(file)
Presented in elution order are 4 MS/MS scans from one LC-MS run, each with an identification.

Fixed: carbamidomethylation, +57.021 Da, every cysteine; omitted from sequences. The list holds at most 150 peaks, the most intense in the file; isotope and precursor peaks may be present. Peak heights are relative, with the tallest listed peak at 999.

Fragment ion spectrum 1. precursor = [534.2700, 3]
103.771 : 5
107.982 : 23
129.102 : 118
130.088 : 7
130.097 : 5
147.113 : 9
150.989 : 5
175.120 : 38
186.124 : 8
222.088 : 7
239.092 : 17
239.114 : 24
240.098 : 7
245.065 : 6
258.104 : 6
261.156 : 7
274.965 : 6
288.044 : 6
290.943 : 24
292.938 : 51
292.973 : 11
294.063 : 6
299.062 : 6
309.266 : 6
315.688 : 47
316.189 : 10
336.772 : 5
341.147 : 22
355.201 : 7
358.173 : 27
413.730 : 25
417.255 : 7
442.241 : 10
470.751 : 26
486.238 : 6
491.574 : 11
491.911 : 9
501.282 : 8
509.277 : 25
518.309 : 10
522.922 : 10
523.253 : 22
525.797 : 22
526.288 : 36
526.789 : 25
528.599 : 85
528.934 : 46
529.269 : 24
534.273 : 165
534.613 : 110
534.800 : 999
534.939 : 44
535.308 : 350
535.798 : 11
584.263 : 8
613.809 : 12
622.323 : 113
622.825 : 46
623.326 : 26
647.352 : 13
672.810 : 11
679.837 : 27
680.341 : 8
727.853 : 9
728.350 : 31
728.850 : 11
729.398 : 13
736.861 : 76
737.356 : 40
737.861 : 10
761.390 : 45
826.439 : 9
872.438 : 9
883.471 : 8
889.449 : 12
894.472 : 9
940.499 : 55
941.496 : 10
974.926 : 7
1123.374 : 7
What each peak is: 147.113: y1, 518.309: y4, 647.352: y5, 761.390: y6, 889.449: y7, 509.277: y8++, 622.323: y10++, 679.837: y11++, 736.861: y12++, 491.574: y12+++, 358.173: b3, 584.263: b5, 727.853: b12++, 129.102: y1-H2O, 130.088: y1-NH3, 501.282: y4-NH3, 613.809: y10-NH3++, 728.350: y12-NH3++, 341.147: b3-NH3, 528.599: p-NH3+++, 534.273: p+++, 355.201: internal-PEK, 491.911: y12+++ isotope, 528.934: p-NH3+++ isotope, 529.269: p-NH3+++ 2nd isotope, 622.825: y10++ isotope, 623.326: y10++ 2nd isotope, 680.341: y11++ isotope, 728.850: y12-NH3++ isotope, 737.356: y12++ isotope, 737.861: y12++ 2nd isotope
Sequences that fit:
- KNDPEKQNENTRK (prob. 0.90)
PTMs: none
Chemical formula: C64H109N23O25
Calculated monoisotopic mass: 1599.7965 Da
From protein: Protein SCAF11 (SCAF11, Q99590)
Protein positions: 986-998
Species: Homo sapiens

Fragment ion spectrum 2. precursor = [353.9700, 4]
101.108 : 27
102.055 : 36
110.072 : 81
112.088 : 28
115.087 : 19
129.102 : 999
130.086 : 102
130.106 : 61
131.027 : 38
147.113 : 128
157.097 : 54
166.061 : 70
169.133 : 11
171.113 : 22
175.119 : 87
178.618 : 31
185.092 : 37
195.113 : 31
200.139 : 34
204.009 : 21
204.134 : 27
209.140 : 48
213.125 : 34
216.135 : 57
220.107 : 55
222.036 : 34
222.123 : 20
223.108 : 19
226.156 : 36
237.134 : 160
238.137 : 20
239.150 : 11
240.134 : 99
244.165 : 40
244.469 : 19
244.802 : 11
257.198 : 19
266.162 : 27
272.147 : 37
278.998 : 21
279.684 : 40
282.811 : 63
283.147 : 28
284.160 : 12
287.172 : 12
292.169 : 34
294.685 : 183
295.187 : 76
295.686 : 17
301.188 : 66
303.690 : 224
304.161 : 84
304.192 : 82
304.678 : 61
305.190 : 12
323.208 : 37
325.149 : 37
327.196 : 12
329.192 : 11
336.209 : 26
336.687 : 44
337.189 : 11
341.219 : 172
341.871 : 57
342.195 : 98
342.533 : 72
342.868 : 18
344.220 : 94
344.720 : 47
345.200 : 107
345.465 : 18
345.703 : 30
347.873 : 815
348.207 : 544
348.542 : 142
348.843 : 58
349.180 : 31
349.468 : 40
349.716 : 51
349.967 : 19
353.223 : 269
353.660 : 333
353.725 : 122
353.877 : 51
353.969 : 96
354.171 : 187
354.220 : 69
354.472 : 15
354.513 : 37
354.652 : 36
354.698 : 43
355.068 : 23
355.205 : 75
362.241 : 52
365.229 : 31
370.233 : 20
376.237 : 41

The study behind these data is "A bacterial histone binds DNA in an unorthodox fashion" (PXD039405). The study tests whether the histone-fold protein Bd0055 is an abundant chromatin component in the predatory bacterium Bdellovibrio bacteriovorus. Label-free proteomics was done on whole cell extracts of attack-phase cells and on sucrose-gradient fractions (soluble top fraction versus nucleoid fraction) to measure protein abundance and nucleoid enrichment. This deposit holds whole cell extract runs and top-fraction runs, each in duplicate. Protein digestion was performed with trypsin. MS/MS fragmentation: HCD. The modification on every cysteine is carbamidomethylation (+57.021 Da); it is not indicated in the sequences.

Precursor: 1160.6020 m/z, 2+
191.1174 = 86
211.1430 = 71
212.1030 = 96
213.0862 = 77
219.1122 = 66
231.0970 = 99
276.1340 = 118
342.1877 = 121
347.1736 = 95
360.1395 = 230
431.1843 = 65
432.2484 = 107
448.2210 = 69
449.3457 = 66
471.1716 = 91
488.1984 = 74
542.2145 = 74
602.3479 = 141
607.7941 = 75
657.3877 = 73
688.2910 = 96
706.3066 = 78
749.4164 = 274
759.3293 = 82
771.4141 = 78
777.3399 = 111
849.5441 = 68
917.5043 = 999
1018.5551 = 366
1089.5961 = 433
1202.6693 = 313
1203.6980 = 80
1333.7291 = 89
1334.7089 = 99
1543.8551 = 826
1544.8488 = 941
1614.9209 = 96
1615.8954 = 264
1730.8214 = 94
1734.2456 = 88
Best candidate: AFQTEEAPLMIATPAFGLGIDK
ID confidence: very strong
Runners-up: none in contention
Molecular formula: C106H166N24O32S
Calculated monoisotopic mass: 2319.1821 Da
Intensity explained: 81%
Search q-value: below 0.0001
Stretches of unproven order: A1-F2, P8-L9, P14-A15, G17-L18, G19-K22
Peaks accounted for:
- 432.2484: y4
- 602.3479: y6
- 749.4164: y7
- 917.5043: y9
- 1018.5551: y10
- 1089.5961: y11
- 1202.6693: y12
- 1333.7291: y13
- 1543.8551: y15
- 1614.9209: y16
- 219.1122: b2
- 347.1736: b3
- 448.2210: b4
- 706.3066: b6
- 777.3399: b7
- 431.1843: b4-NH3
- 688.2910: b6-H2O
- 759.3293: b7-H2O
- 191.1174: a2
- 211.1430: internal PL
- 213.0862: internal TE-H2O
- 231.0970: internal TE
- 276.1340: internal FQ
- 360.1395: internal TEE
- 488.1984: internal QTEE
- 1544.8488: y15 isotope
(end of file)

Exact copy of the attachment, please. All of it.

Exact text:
Presented in elution order are 4 MS/MS scans from one LC-MS run, each with an identification.

Fixed: carbamidomethylation, +57.021 Da, every cysteine; omitted from sequences. The list holds at most 150 peaks, the most intense in the file; isotope and precursor peaks may be present. Peak heights are relative, with the tallest listed peak at 999.

Fragment ion spectrum 1. precursor = [534.2700, 3]
103.771 : 5
107.982 : 23
129.102 : 118
130.088 : 7
130.097 : 5
147.113 : 9
150.989 : 5
175.120 : 38
186.124 : 8
222.088 : 7
239.092 : 17
239.114 : 24
240.098 : 7
245.065 : 6
258.104 : 6
261.156 : 7
274.965 : 6
288.044 : 6
290.943 : 24
292.938 : 51
292.973 : 11
294.063 : 6
299.062 : 6
309.266 : 6
315.688 : 47
316.189 : 10
336.772 : 5
341.147 : 22
355.201 : 7
358.173 : 27
413.730 : 25
417.255 : 7
442.241 : 10
470.751 : 26
486.238 : 6
491.574 : 11
491.911 : 9
501.282 : 8
509.277 : 25
518.309 : 10
522.922 : 10
523.253 : 22
525.797 : 22
526.288 : 36
526.789 : 25
528.599 : 85
528.934 : 46
529.269 : 24
534.273 : 165
534.613 : 110
534.800 : 999
534.939 : 44
535.308 : 350
535.798 : 11
584.263 : 8
613.809 : 12
622.323 : 113
622.825 : 46
623.326 : 26
647.352 : 13
672.810 : 11
679.837 : 27
680.341 : 8
727.853 : 9
728.350 : 31
728.850 : 11
729.398 : 13
736.861 : 76
737.356 : 40
737.861 : 10
761.390 : 45
826.439 : 9
872.438 : 9
883.471 : 8
889.449 : 12
894.472 : 9
940.499 : 55
941.496 : 10
974.926 : 7
1123.374 : 7
What each peak is: 147.113: y1, 518.309: y4, 647.352: y5, 761.390: y6, 889.449: y7, 509.277: y8++, 622.323: y10++, 679.837: y11++, 736.861: y12++, 491.574: y12+++, 358.173: b3, 584.263: b5, 727.853: b12++, 129.102: y1-H2O, 130.088: y1-NH3, 501.282: y4-NH3, 613.809: y10-NH3++, 728.350: y12-NH3++, 341.147: b3-NH3, 528.599: p-NH3+++, 534.273: p+++, 355.201: internal-PEK, 491.911: y12+++ isotope, 528.934: p-NH3+++ isotope, 529.269: p-NH3+++ 2nd isotope, 622.825: y10++ isotope, 623.326: y10++ 2nd isotope, 680.341: y11++ isotope, 728.850: y12-NH3++ isotope, 737.356: y12++ isotope, 737.861: y12++ 2nd isotope
Sequences that fit:
- KNDPEKQNENTRK (prob. 0.90)
PTMs: none
Chemical formula: C64H109N23O25
Calculated monoisotopic mass: 1599.7965 Da
From protein: Protein SCAF11 (SCAF11, Q99590)
Protein positions: 986-998
Species: Homo sapiens

Fragment ion spectrum 2. precursor = [353.9700, 4]
101.108 : 27
102.055 : 36
110.072 : 81
112.088 : 28
115.087 : 19
129.102 : 999
130.086 : 102
130.106 : 61
131.027 : 38
147.113 : 128
157.097 : 54
166.061 : 70
169.133 : 11
171.113 : 22
175.119 : 87
178.618 : 31
185.092 : 37
195.113 : 31
200.139 : 34
204.009 : 21
204.134 : 27
209.140 : 48
213.125 : 34
216.135 : 57
220.107 : 55
222.036 : 34
222.123 : 20
223.108 : 19
226.156 : 36
237.134 : 160
238.137 : 20
239.150 : 11
240.134 : 99
244.165 : 40
244.469 : 19
244.802 : 11
257.198 : 19
266.162 : 27
272.147 : 37
278.998 : 21
279.684 : 40
282.811 : 63
283.147 : 28
284.160 : 12
287.172 : 12
292.169 : 34
294.685 : 183
295.187 : 76
295.686 : 17
301.188 : 66
303.690 : 224
304.161 : 84
304.192 : 82
304.678 : 61
305.190 : 12
323.208 : 37
325.149 : 37
327.196 : 12
329.192 : 11
336.209 : 26
336.687 : 44
337.189 : 11
341.219 : 172
341.871 : 57
342.195 : 98
342.533 : 72
342.868 : 18
344.220 : 94
344.720 : 47
345.200 : 107
345.465 : 18
345.703 : 30
347.873 : 815
348.207 : 544
348.542 : 142
348.843 : 58
349.180 : 31
349.468 : 40
349.716 : 51
349.967 : 19
353.223 : 269
353.660 : 333
353.725 : 122
353.877 : 51
353.969 : 96
354.171 : 187
354.220 : 69
354.472 : 15
354.513 : 37
354.652 : 36
354.698 : 43
355.068 : 23
355.205 : 75
362.241 : 52
365.229 : 31
370.233 : 20
376.237 : 41

The study behind these data is "A bacterial histone binds DNA in an unorthodox fashion" (PXD039405). The study tests whether the histone-fold protein Bd0055 is an abundant chromatin component in the predatory bacterium Bdellovibrio bacteriovorus. Label-free proteomics was done on whole cell extracts of attack-phase cells and on sucrose-gradient fractions (soluble top fraction versus nucleoid fraction) to measure protein abundance and nucleoid enrichment. This deposit holds whole cell extract runs and top-fraction runs, each in duplicate. Protein digestion was performed with trypsin. MS/MS fragmentation: HCD. The modification on every cysteine is carbamidomethylation (+57.021 Da); it is not indicated in the sequences.

Precursor: 1160.6020 m/z, 2+
191.1174 = 86
211.1430 = 71
212.1030 = 96
213.0862 = 77
219.1122 = 66
231.0970 = 99
276.1340 = 118
342.1877 = 121
347.1736 = 95
360.1395 = 230
431.1843 = 65
432.2484 = 107
448.2210 = 69
449.3457 = 66
471.1716 = 91
488.1984 = 74
542.2145 = 74
602.3479 = 141
607.7941 = 75
657.3877 = 73
688.2910 = 96
706.3066 = 78
749.4164 = 274
759.3293 = 82
771.4141 = 78
777.3399 = 111
849.5441 = 68
917.5043 = 999
1018.5551 = 366
1089.5961 = 433
1202.6693 = 313
1203.6980 = 80
1333.7291 = 89
1334.7089 = 99
1543.8551 = 826
1544.8488 = 941
1614.9209 = 96
1615.8954 = 264
1730.8214 = 94
1734.2456 = 88
Best candidate: AFQTEEAPLMIATPAFGLGIDK
ID confidence: very strong
Runners-up: none in contention
Molecular formula: C106H166N24O32S
Calculated monoisotopic mass: 2319.1821 Da
Intensity explained: 81%
Search q-value: below 0.0001
Stretches of unproven order: A1-F2, P8-L9, P14-A15, G17-L18, G19-K22
Peaks accounted for:
- 432.2484: y4
- 602.3479: y6
- 749.4164: y7
- 917.5043: y9
- 1018.5551: y10
- 1089.5961: y11
- 1202.6693: y12
- 1333.7291: y13
- 1543.8551: y15
- 1614.9209: y16
- 219.1122: b2
- 347.1736: b3
- 448.2210: b4
- 706.3066: b6
- 777.3399: b7
- 431.1843: b4-NH3
- 688.2910: b6-H2O
- 759.3293: b7-H2O
- 191.1174: a2
- 211.1430: internal PL
- 213.0862: internal TE-H2O
- 231.0970: internal TE
- 276.1340: internal FQ
- 360.1395: internal TEE
- 488.1984: internal QTEE
- 1544.8488: y15 isotope